Onomatopoeia is a word which mimics the sound it represents. Unlike most words whose connection to the meanings they represent is abstract, onomatopoeias have a direct connection to the words they represent. Onomatopoeias are used in poetry, comic books, advertising, and even in everyday speech. Make sure you say these out loud so you hear them! The trombone pony neighs and the tuba jackass snorts.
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Onomatopoeia is a word which mimics the sound it represents. Unlike most words whose connection to the meanings they represent is abstract, onomatopoeias have a direct connection to the words they represent.
Onomatopoeias are used in poetry, comic books, advertising, and even in everyday speech. Make sure you say these out loud so you hear them! The trombone pony neighs and the tuba jackass snorts. Onomatopoeias are useful and auditory-stimulating words. Their power to evoke meaning lies in their mimicry of the sounds which they represent. Because text has the limitation of conveying sensory details through the filter of imagination, writers must use onomatopoeia from time to time in order to convey a more exact meaning.
Furthermore, having a separate word to designate a sound makes it much easier to communicate sound. Just as we have words for how things look, smell, feel, and taste, we also have words for sounds. However, every word that describes a sound is not an onomatopoeia. How many onomatopoeias can you identify in poems, stories, advertisements, and everyday speech?
Related posts: Onomatopoeia.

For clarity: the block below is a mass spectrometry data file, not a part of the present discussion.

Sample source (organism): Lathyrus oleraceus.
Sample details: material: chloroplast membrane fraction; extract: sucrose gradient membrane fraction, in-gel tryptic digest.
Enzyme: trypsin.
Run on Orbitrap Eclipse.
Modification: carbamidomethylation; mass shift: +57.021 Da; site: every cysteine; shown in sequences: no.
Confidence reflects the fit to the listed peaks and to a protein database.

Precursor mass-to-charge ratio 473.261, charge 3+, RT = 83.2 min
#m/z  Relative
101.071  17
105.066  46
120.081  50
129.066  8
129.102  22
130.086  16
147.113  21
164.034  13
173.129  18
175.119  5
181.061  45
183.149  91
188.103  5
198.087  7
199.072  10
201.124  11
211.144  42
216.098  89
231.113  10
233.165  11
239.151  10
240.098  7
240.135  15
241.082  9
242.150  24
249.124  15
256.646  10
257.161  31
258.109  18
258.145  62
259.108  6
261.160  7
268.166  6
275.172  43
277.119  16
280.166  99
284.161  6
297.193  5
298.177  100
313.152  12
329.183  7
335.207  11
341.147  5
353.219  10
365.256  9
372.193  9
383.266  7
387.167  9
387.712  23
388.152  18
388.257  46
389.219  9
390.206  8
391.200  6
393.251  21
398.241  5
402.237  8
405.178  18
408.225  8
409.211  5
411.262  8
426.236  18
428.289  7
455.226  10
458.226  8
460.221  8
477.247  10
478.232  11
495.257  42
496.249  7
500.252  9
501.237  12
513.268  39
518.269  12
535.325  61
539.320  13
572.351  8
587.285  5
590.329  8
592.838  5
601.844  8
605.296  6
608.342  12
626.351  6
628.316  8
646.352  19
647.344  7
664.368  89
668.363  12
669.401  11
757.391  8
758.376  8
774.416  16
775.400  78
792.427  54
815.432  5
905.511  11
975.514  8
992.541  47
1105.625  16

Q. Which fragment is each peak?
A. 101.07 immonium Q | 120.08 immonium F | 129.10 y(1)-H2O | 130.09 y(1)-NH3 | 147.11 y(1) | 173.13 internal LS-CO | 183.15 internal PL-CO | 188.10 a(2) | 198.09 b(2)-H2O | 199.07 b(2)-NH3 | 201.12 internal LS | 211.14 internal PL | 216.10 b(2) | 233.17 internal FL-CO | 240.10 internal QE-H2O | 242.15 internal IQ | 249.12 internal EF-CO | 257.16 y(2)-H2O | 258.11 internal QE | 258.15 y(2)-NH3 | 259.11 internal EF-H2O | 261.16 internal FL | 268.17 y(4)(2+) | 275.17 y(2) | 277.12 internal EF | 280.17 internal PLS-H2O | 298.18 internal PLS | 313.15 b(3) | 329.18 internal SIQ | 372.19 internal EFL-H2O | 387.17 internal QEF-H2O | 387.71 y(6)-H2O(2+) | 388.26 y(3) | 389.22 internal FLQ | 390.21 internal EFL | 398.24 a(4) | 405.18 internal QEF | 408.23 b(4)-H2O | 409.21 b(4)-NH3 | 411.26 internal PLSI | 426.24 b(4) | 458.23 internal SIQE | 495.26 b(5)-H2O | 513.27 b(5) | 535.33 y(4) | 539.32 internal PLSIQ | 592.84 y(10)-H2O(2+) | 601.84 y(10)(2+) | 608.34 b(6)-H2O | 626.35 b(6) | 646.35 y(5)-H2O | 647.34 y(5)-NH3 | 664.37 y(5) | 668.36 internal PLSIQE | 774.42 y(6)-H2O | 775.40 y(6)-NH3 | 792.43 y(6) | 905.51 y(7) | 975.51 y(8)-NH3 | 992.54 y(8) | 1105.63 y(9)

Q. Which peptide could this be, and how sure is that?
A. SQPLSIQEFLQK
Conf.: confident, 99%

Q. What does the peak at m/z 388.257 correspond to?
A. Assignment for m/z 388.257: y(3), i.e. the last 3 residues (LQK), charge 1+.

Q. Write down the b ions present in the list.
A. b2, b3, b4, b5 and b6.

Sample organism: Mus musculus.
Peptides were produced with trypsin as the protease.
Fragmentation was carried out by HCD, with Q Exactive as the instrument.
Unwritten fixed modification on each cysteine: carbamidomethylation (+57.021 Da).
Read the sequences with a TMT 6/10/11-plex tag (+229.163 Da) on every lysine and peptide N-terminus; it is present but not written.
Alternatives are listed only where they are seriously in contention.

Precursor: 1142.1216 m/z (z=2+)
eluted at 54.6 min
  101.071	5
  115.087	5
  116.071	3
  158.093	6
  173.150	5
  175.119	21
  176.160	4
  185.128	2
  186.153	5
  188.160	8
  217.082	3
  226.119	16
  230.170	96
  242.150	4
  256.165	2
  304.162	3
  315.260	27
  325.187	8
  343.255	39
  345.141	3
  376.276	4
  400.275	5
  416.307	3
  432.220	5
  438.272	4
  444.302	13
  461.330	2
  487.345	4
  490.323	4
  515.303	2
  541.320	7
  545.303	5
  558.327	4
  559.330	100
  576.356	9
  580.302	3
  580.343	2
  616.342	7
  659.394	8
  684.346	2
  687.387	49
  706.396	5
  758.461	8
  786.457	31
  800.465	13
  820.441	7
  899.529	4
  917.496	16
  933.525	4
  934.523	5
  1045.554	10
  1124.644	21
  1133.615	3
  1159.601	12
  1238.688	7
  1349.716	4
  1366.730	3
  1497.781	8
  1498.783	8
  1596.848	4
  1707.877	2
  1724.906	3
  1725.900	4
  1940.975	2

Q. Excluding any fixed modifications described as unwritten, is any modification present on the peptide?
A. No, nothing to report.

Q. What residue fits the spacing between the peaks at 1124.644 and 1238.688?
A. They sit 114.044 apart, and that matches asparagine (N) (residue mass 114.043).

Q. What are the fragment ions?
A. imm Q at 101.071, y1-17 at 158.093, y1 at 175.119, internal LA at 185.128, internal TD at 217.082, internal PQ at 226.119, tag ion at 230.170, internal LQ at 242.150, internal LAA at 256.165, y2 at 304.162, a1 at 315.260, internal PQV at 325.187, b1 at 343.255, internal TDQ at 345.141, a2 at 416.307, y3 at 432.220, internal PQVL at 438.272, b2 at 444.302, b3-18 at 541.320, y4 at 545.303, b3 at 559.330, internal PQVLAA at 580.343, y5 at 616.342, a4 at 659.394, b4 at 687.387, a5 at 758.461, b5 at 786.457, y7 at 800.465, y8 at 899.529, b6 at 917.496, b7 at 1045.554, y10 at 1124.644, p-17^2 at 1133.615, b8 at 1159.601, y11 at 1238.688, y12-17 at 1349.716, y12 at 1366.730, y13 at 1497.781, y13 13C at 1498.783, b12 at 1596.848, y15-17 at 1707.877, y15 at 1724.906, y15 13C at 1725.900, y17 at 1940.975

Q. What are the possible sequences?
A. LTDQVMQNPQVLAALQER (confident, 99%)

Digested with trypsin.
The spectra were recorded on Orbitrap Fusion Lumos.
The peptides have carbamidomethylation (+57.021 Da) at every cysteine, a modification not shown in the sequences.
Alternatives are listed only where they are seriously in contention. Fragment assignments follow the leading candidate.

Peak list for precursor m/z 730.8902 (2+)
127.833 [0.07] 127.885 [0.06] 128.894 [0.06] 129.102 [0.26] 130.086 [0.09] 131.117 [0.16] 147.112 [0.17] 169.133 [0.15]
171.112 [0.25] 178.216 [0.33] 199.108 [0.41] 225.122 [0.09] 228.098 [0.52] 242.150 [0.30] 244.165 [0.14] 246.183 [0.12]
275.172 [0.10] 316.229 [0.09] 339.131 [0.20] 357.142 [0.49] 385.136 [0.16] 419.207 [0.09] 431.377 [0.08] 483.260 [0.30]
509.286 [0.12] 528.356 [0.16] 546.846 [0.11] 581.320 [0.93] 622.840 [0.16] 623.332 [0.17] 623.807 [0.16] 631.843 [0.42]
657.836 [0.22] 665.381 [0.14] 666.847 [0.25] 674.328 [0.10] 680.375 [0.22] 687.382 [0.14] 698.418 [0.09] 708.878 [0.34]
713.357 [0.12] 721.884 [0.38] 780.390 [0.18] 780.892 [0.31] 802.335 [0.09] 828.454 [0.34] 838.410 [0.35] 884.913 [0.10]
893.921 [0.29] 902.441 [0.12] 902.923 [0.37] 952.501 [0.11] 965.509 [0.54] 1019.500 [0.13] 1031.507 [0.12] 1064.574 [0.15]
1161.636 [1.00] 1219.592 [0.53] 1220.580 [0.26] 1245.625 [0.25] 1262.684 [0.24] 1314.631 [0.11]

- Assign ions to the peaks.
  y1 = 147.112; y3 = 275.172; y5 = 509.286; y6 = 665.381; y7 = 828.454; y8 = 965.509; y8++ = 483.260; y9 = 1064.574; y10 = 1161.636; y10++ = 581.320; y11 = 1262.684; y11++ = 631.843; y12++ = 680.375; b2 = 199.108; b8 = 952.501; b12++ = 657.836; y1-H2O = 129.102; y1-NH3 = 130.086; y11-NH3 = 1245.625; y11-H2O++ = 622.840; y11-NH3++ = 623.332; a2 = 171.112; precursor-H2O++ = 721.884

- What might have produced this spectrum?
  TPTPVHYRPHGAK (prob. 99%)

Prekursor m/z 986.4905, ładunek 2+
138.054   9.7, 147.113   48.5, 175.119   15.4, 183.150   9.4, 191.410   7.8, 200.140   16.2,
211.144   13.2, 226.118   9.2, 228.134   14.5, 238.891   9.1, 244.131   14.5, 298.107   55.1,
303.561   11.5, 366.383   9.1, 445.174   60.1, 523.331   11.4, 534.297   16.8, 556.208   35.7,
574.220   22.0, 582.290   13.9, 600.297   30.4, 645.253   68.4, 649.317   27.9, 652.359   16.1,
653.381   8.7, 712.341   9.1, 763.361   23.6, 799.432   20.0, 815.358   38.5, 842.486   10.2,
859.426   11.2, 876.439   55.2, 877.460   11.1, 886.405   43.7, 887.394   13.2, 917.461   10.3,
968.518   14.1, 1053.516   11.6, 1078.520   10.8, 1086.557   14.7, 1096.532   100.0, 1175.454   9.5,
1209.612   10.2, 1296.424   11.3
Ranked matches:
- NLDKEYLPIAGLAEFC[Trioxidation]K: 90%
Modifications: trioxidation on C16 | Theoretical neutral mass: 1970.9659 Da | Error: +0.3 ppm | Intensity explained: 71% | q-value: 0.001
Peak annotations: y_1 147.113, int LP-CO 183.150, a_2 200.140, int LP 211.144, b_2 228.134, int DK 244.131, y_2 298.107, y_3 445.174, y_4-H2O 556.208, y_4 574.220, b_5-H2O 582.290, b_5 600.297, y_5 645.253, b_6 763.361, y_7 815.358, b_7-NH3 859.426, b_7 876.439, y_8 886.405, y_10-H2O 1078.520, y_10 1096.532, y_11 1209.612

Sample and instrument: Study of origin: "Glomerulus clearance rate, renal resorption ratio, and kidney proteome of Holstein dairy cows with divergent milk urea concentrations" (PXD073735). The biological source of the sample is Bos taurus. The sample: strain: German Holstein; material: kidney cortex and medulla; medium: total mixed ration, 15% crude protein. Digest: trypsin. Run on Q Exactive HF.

Sound Words: Examples of Onomatopoeia
Examples of Onomatopoeia
Writers can describe sounds, or they can choose verbs and nouns that do the same, often with fewer words. Which sentences in the following pairs stimulate your sense of hearing better? The toy train clickety-clacked over the tiny track and rattled off at the last corner. I heard the doorbell and went to the door to see who it was.
List of onomatopoeias
Examples of Onomatopoeia Words that imitate the sounds or noises they refer to are examples of onomatopoeia. A t the intersection where noise meets language, we have a wonderful collection of words in English that are imitations of the sounds they represent. We hear the boom of an explosion, the roar of a jet, and the hiss of a snake. Some of these words can also function as verbs: Birds chirp , sirens blare , and cars crash. Words that are imitations of the sounds they refer to are examples of onomatopoeia. Examples of onomatopoeia abound in other languages too, although somewhat surprisingly, the words used to describe the same sounds are often not the same in different languages. The pig on Old MacDonald's farm, for example, says oink oink in English, but groin groin in French, grunz in German, and buu buu in Japanese.
300+ Onomatopoeic Sound Words: A List for Writers